Wild Child – Horseplay and Roughhousing Should be Encouraged as Much as Reading, Writing, and Arithmetic

Summary: Encouraging Kids, and Especially Girls, to Explore Their Physical Boundaries and the Importance of Horseplay, Roughhousing and Goofing Around to Their Development.

It’s Saturday morning and my daughter and her friend are sitting across from me at our favorite breakfast hangout Silver Spur. We’re sitting at the only table that has a wooden bench. The back is high and smooth. My daughter’s friend is sitting on her lap and is rocking back and forth pushing her weight of her back into my daughter which forces her head into the back of the bench.





This rhythmic rocking and my daughter‘s head thumping goes on for about 30 seconds at which point I interrupt their fun.

“Hey, are you OK with this?  How does your head feel?”

They stop and my daughter looks at me like I just asked the stupidest question in the world.

“Uh, yeah…I’m fine.”

“Ok, just checking.”

They continue where they left off.





Then my daughter’s friend stops, gets off her lap, and sits down.

“Ok, now you do me!”

My daughter then climbs on top of her friends lap and begins to rock into her, forcing her head into the high back wooden bench.





This goes on for about minute when Linda, the owner of the restaurant, comes over.

“Ok, you two need to stop that now, you’re putting the whole place on edge. Here’s some paper and crayons.”

On hindsight I guess it was a non-restaurant like thing to be doing – you know, two kids banging their heads into a wooden bench at 7:30 in the morning – but I tend to error on the side of “ok” rather than “let’s not” as long as the physical risk is minimal.

drooling contest at silver spur restaurant in santa cruz

Drooling contest at Silver Spur restaurant in Santa Cruz. To be fair, the drooling was my idea.

After we’re done eating the girls decide to make, and then drink, some kind of lemon juice/pancake syrup/ketchup/whatever stuff is left on the plate concoction as a dare.

I spend my time drooling on my plate.

“Oh, I’m sooo full” I say as a let drool pour out of the side of my mouth and onto my plate.

“How did you do that?” They exclaim and then try to copy me with little success.

“I cheated. I put just a little water in my mouth and then let is dribble out. If you put just a little in, it mixes with your saliva so it looks real.”

The girls take turns perfecting the technique and put their own spin on it will their best walking dead expression.

After we exhaust the novelty of the gag we pay and split.

This Saturday’s adventure is a trip over the hill to IFly, and indoor skydiving simulator in Union City. My daughter did this once before when she was five and she’s been anxious to do it again. I bought a pair of passes at our school fundraiser auction so she could bring a friend this time.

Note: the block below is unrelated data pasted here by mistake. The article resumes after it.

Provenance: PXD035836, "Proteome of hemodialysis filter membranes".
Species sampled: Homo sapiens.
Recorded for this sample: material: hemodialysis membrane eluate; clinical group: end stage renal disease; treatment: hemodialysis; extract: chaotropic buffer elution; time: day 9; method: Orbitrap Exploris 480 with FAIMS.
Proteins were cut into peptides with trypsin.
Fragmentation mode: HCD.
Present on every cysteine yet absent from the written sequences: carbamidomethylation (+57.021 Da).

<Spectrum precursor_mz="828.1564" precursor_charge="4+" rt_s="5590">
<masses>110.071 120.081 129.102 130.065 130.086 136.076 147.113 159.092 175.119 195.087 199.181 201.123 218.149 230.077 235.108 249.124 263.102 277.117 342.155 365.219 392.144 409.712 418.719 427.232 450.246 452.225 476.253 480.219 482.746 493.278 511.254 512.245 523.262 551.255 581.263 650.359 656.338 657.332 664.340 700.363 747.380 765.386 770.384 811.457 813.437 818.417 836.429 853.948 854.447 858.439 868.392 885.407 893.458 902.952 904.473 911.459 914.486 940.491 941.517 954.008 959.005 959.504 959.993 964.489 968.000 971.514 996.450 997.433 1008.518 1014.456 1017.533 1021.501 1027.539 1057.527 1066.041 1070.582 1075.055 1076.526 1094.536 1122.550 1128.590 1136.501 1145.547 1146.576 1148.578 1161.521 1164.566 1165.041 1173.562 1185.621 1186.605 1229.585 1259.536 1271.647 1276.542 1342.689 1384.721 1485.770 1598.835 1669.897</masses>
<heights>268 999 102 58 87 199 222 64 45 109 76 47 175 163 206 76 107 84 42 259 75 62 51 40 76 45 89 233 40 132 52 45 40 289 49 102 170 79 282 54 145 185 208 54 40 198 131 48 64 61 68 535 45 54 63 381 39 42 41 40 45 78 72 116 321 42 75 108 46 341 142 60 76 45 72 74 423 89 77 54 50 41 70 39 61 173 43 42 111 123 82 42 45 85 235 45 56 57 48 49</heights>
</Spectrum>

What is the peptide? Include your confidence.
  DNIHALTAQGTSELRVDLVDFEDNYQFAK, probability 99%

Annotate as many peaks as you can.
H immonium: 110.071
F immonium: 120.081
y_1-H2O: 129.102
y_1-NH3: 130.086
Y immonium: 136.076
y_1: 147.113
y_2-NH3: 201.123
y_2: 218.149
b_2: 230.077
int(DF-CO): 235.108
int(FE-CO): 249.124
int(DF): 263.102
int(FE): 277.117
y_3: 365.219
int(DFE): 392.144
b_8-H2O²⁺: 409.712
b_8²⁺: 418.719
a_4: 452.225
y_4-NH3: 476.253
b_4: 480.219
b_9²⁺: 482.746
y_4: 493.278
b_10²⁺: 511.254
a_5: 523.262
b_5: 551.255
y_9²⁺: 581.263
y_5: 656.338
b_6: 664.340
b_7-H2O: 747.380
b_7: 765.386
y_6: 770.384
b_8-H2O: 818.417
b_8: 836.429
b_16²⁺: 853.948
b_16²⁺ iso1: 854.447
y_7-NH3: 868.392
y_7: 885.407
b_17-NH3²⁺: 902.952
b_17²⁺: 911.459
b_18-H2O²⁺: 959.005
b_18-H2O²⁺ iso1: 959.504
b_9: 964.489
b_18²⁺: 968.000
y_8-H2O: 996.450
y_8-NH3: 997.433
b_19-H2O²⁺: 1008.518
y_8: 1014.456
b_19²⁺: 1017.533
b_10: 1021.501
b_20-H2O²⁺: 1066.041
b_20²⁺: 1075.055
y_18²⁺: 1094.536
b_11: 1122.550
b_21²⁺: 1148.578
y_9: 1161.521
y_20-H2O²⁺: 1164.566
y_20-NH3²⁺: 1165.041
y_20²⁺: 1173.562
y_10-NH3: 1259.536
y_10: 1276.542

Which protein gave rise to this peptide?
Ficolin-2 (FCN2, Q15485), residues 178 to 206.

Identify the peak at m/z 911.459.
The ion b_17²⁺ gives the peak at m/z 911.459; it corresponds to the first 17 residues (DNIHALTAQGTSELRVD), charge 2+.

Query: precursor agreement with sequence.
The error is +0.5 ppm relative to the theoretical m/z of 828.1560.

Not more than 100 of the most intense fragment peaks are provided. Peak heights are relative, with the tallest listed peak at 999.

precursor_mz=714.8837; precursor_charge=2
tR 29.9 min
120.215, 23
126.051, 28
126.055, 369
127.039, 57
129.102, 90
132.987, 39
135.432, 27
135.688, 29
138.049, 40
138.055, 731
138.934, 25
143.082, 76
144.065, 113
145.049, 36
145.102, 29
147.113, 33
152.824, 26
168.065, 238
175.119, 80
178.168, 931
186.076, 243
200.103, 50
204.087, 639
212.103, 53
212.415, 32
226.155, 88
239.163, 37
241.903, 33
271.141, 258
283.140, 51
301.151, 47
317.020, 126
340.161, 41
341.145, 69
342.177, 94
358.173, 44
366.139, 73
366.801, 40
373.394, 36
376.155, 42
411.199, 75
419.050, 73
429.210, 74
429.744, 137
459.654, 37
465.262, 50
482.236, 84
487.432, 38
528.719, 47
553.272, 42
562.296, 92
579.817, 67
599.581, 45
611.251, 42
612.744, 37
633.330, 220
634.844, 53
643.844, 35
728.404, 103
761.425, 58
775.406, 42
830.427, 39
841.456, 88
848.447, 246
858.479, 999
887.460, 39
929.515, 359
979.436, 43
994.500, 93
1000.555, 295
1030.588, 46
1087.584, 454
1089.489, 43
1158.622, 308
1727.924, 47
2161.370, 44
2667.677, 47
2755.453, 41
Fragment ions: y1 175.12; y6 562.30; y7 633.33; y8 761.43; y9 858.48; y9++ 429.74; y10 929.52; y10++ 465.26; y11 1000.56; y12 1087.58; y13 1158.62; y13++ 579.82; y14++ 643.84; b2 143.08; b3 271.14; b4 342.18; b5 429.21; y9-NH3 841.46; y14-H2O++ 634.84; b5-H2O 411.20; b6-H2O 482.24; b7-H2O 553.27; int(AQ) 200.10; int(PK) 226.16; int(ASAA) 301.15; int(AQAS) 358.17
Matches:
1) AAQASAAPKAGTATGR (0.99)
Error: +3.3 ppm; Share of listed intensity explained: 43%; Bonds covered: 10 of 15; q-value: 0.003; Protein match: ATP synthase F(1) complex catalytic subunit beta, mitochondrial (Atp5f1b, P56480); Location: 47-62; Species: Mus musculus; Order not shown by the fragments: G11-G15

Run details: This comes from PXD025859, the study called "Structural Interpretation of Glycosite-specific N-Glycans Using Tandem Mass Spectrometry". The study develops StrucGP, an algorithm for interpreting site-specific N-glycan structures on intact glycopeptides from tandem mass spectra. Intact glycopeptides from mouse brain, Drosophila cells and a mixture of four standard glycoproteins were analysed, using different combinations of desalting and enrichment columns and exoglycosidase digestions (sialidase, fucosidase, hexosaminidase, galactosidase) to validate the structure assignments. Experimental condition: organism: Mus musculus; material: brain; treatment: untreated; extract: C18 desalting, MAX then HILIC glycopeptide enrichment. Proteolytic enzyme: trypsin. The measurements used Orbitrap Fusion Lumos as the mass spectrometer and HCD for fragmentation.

On the way out the girls start kick fighting. They do this on purpose. It’s a game where they take off their shoes, lean again their prospective doors and then start kicking each other. This goes on for like five minutes so I put on my ear buds and listen to my Pandora stand-up comedy channels.

“Ouch, she kicked me in the face!”

“What?” I say as I pull out an ear bud.

“She kicked me in the face! It hurt a lot!” says my daughter’s friend again.

“Well I’m sure she didn’t do it on purpose. Did you do it on purpose?”

“No, it was an accident.”

“Did you apologize?”


“Ok, there you go.”

“But she kicked me in the face! “

“Look, we’ve been through this before. You two decide to play kick fighting and then eventually someone takes in the face. And then one of you complains to me about it like they did this big horrible thing to you for no reason. You have two choices, either stop playing kick fighting or understand that sometimes you’ll get kicked in the face and just learn deal with it.”

“Do you want to stop?” says my daughter to her friend.

“No, let’s keep playing!”

And so it continues – me listening to my Louis CK channel on Pandora while a pair of seven and eight year old girls kick the crap out of each other in the back of the van – until we get to IFly in Union City.

While we’re waiting for the indoor skydiving orientation to start we head downstairs to the bathroom.

The girls go in theirs and I go in mine.

Shortly after I walk in I hear a voice.

“Excuse me. I know this is really awkward…”

I could tell right way that this dude must be out of toilet paper.

“To your left you’ll see….”

“I got it.”

I open up the cabinet and pull out one off those giant commercial pinwheels of toilet paper and hand it to him under the stall.

“Thanks bro, you have no idea how grateful I am.”

“Oh, I think I do.”

I take a leak and wait outside for the girls. A minute later the guy walks out.

“Thanks man, I really appreciate it. I’ll make sure to hook you up.”

“Uh, Ok.”

I’m not sure what that means but I assume it can’t be bad.

We walk into the orientation room where you watch the training video and learn the hand signals and at the front of the room is the guy who needed the toilet paper, only now he’s wearing a red instructor’s jumpsuit. If I was Alanis Morissette I’d say “isn’t that ironic” but since I actually know what ironic means I chalk it up to an amusing coincidence.

Also in the room are the rest of the trainees. There are about eight young kids and they look a bit groggy. Turns out they had a sleep over a a friends birthday part and didn’t fall asleep until 4am.

The instructor does a good job of engaging the kids with silly jokes and one-liners. He pokes light fun at the parent’s presumed poor flying skills, which of course pleases the kids, which then pleases the parents. We then suit up and hit the wind tunnel.

Now all of the teasing about the adults poor ability to fly was of course true. The adults need wind speeds of at least 120mph to get lift and they tend to spend most of their time floating at the instructor’s knee level while slamming into the sides of the tunnel. The kids on the other hand can get by on 80mph and take to it like little birds.

ifly wind tunnel indoor skydiving in San Francisco

My daughter getting air in the IFly wind tunnel.